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Disability Activism Book Club and Watch Club!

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Disability Activism Book Club and Watch Club!

In the spirit of Women’s History Month and Developmental Disabilities Awareness Month, The Arc of Snohomish County is celebrating the contributions of disability rights advocates who have shaped history. The following books, films, and Ted Talks are by and about activists who reframe social views on disability, amplify the diversity of the disability experience, and bring forth calls for disability acceptance, advocacy, and action!

Activist: Judith Heumann 

Official website:

Book recommendation: Being Heumann: An Unrepentant Memoir of a Disability Rights Activist

Goodreads summary: One of the most influential disability rights activists in US history tells her personal story of fighting for the right to receive an education, have a job, and just be human.

A story of fighting to belong in a world that wasn't built for all of us and of one woman's activism—from the streets of Brooklyn and San Francisco to inside the halls of Washington—Being Heumann recounts Judy Heumann's lifelong battle to achieve respect, acceptance, and inclusion in society.

Children’s book recommendation: Fighting for YES!: The Story of Disability Rights Activist Judith Heumann

Film recommendation: Crip Camp: A Disability Revolution

Ted Talk recommendation: “Our Fight for Disability Rights – And Why We’re Not Done Yet


Activists: Janet Taggart, Evelyn Chapman, Katie Dolan, Cecile Lindquist

Film recommendation: “Together They Were Stronger

Summary: This short documentary celebrates the untold story of four women who mounted an all-out civil rights campaign to create a movement establishing the first-ever disability rights law in the United States, WA HB 90.


Activist: Leah Lakshmi Piepzna-Samarasinha 

Official website:

Book recommendation: Care Work: Dreaming Disability Justice

Goodreads summary: In this collection of essays, Lambda Literary Award-winning writer and longtime activist and performance artist Leah Lakshmi Piepzna-Samarasinha explores the politics and realities of disability justice, a movement that centers the lives and leadership of sick and disabled queer, trans, Black, and brown people, with knowledge and gifts for all.

Care Work is a mapping of access as radical love, a celebration of the work that sick and disabled queer/people of color are doing to find each other and to build power and community, and a tool kit for everyone who wants to build radically resilient, sustainable communities of liberation where no one is left behind. Powerful and passionate, Care Work is a crucial and necessary call to arms.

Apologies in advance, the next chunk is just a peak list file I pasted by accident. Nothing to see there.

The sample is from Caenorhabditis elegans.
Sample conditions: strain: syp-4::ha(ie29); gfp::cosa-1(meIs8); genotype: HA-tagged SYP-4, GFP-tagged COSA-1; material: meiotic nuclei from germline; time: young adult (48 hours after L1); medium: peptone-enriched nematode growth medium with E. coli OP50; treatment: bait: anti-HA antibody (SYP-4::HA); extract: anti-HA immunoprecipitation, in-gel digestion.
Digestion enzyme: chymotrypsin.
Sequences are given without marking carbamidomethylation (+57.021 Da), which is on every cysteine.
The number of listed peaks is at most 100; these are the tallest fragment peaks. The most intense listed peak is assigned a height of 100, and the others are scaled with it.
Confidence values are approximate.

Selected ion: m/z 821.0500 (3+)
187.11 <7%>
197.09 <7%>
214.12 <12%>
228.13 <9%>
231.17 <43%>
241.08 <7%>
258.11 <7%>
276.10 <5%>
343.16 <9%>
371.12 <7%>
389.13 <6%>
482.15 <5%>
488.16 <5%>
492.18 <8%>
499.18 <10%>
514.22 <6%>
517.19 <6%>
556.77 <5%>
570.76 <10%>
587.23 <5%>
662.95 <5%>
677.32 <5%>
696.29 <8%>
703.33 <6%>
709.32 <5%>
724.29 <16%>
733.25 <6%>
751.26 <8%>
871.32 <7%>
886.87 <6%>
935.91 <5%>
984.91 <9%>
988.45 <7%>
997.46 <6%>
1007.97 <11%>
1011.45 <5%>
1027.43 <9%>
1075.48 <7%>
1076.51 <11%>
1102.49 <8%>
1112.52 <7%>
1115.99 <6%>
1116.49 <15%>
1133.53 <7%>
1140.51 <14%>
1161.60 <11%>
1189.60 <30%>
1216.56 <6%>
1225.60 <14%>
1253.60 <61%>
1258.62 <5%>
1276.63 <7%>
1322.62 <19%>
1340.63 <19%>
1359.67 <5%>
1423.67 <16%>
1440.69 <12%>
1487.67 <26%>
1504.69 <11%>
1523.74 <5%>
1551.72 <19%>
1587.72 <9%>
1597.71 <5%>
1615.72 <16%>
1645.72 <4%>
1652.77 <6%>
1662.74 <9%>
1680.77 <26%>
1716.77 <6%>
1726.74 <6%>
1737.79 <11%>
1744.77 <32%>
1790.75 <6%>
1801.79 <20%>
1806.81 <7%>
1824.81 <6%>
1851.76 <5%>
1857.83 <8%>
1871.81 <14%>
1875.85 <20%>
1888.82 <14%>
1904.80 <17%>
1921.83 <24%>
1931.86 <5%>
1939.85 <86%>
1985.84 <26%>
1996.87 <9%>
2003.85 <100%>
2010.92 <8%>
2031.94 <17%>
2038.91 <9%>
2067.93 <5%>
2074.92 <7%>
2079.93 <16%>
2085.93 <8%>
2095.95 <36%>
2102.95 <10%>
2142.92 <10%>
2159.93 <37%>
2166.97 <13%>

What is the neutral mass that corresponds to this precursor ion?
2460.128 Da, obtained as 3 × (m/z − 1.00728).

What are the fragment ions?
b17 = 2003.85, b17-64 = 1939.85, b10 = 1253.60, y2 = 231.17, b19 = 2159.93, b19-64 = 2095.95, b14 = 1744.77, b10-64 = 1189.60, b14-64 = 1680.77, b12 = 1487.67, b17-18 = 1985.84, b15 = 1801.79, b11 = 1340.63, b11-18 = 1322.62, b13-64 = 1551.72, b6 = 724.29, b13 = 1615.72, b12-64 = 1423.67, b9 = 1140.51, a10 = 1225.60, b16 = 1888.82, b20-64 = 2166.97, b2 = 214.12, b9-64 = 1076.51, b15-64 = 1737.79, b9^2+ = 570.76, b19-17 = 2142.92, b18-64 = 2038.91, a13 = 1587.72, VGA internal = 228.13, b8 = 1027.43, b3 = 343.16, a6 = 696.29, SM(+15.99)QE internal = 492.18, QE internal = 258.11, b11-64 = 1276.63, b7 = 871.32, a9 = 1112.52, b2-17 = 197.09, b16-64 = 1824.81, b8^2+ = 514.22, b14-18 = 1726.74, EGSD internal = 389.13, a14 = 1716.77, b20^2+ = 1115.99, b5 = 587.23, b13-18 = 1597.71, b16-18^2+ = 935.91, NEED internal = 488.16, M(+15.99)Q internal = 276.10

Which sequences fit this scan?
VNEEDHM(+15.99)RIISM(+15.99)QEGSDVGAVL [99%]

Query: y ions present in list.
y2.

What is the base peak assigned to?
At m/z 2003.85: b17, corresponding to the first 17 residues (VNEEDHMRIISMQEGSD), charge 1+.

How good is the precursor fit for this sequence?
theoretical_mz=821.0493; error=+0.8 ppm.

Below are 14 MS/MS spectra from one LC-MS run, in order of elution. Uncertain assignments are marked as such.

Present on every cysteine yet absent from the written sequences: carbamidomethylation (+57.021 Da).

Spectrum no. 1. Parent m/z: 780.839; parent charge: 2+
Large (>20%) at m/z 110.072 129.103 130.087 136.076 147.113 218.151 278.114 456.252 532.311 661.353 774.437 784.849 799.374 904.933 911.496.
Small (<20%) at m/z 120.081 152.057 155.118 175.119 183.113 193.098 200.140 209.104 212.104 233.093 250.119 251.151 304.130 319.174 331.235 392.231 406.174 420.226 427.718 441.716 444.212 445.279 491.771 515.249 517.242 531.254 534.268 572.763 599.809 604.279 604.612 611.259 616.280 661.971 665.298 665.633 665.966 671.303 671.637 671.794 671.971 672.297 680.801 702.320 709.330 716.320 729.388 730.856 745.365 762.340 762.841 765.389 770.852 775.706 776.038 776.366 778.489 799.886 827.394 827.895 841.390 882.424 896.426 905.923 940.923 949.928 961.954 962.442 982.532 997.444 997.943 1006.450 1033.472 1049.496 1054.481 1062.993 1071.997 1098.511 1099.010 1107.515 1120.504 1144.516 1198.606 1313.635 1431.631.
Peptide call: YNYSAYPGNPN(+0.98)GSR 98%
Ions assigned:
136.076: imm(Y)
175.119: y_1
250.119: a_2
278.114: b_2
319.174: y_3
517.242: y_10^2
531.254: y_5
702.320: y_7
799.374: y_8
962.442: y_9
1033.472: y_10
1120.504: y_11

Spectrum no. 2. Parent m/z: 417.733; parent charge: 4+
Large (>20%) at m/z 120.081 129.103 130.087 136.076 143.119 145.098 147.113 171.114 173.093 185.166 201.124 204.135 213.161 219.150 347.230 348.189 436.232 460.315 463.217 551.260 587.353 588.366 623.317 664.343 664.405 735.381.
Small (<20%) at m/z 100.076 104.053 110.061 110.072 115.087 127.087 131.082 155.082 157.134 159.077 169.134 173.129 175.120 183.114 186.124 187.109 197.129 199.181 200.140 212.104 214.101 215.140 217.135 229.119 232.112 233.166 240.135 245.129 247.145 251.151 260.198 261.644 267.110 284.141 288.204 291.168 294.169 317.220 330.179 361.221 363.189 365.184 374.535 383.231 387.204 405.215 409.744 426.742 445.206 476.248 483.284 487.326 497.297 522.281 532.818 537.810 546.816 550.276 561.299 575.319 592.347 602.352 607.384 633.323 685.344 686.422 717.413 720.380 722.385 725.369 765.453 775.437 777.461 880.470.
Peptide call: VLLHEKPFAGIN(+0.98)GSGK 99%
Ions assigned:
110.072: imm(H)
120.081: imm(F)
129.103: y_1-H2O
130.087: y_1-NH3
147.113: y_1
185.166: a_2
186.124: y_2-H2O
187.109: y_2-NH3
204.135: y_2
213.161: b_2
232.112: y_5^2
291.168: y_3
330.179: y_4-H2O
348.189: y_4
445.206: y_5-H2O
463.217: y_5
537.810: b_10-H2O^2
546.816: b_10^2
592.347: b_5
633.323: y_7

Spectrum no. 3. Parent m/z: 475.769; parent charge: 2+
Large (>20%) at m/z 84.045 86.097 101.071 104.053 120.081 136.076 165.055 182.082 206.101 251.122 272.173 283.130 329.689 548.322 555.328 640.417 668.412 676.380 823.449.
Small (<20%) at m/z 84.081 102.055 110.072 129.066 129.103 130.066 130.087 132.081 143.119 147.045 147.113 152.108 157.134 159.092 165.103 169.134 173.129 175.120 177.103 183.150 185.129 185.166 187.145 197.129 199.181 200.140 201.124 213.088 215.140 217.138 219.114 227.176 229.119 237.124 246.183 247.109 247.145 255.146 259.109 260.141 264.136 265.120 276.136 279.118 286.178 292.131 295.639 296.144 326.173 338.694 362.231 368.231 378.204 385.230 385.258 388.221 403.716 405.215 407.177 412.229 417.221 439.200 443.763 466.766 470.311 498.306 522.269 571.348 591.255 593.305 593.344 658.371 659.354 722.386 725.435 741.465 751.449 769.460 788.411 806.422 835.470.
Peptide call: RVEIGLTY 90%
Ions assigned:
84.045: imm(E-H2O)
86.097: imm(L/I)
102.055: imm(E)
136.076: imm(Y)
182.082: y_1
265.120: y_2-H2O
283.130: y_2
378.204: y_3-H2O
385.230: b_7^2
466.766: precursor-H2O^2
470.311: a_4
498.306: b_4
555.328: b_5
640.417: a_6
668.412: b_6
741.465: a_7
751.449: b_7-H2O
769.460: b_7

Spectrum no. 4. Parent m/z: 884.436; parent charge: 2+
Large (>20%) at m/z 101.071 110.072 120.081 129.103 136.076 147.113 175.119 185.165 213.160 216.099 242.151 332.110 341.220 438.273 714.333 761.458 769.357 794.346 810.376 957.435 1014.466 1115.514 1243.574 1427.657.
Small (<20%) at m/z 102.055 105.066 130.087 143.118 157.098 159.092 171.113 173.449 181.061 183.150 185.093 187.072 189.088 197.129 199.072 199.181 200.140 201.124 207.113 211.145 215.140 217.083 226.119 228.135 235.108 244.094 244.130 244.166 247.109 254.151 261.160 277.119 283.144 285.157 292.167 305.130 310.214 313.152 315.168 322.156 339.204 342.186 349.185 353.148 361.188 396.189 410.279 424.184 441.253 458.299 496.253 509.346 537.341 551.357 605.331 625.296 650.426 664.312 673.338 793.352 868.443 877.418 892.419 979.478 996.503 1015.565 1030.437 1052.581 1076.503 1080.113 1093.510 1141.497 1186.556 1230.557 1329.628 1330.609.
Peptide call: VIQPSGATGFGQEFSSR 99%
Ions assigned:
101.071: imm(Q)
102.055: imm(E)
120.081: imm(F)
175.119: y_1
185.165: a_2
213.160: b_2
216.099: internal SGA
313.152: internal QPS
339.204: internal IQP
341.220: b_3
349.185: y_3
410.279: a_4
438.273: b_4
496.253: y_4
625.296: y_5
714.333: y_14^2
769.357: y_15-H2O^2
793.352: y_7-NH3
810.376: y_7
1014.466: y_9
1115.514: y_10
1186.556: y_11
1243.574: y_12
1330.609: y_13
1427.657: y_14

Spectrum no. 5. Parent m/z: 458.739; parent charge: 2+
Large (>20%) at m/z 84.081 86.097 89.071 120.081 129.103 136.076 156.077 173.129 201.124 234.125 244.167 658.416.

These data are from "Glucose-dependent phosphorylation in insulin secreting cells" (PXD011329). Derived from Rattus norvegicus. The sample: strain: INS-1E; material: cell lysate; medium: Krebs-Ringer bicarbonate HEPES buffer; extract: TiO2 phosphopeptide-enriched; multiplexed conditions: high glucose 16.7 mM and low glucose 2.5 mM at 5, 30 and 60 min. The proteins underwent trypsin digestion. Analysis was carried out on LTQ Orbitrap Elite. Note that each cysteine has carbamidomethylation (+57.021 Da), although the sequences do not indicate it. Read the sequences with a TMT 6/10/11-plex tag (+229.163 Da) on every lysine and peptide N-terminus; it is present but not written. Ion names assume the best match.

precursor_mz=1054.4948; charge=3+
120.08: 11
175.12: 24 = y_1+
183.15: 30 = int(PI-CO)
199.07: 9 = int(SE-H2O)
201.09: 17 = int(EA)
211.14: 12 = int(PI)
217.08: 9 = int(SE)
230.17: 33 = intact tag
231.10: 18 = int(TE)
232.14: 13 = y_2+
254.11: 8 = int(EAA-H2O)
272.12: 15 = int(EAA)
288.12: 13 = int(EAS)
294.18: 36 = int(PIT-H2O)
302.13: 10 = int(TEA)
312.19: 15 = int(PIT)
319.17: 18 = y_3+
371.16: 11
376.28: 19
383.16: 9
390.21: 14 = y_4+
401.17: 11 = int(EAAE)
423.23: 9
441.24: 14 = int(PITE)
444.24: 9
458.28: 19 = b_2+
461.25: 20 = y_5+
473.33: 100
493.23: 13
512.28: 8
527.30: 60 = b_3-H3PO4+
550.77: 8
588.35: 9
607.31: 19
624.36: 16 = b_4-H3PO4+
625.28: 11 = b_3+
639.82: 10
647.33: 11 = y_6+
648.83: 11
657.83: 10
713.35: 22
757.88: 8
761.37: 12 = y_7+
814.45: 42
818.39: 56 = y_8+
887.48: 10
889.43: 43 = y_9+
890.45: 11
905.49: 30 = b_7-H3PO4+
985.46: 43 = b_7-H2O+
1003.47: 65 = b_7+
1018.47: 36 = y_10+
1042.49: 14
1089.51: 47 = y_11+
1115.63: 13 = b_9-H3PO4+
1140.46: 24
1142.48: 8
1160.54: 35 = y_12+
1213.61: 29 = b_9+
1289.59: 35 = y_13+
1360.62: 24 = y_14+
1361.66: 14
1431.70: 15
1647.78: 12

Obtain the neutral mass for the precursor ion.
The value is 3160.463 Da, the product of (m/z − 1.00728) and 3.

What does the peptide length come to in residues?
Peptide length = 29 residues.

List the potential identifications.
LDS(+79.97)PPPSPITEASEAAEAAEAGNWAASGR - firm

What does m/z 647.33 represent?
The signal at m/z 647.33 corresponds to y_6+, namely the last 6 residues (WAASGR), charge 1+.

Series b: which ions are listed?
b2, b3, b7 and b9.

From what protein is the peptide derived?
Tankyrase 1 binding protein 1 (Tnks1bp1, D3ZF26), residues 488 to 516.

Activist: Alice Wong

Official website:

Book recommendation: Year of the Tiger: An Activist’s Life

Goodreads summary: From the founder and director of the Disability Visibility Project, and the editor of the acclaimed anthology Disability Visibility, a genre-bending memoir in essays offers a glimpse into an activist's journey to finding and cultivating community and the continued fight for disability rights.

Drawing on a collection of original essays, previously published work, conversations, graphics, photos, commissioned art by disabled and Asian American artists, and more, Alice uses her unique voice and talent to share a raw and multifaceted impressionistic collage of her life as an Asian American disability rights activist, community builder, and media maker. From her love of good food and pop culture to her unwavering commitment to speaking out against the often complex and overlooked ways inequities and injustices play out in an ableist society, Alice tells her story and creates a space to hear from other disability activists through enriching conversations. From a world-class activist and storyteller, Alice's Year of the Tiger offers humor and wisdom, and encourages us to do better.


Activist: Stella Young

Official website:

Ted Talk recommendation: “I’m Not Your Inspiration, Thank You Very Much


Activist: Haben Girma

Official website:

Book recommendation: Haben: The Deafblind Woman Who Conquered Harvard Law

Goodreads summary: Born with deaf-blindness, Girma grew up with enough vision to know when someone was in front of her and enough hearing to know when someone close to her was talking. However, she had difficulty reading facial features or distinguishing people in group conversations. Relying on her own problem-solving skills, Girma overcame roadblocks while simultaneously obtaining her undergraduate and then law degree.


Further reading: 

7 Women Who Shaped the Disability Rights Movement

Highlighting Women's Disability Figures in History

Women Leaders of the ADA

Women with Disabilities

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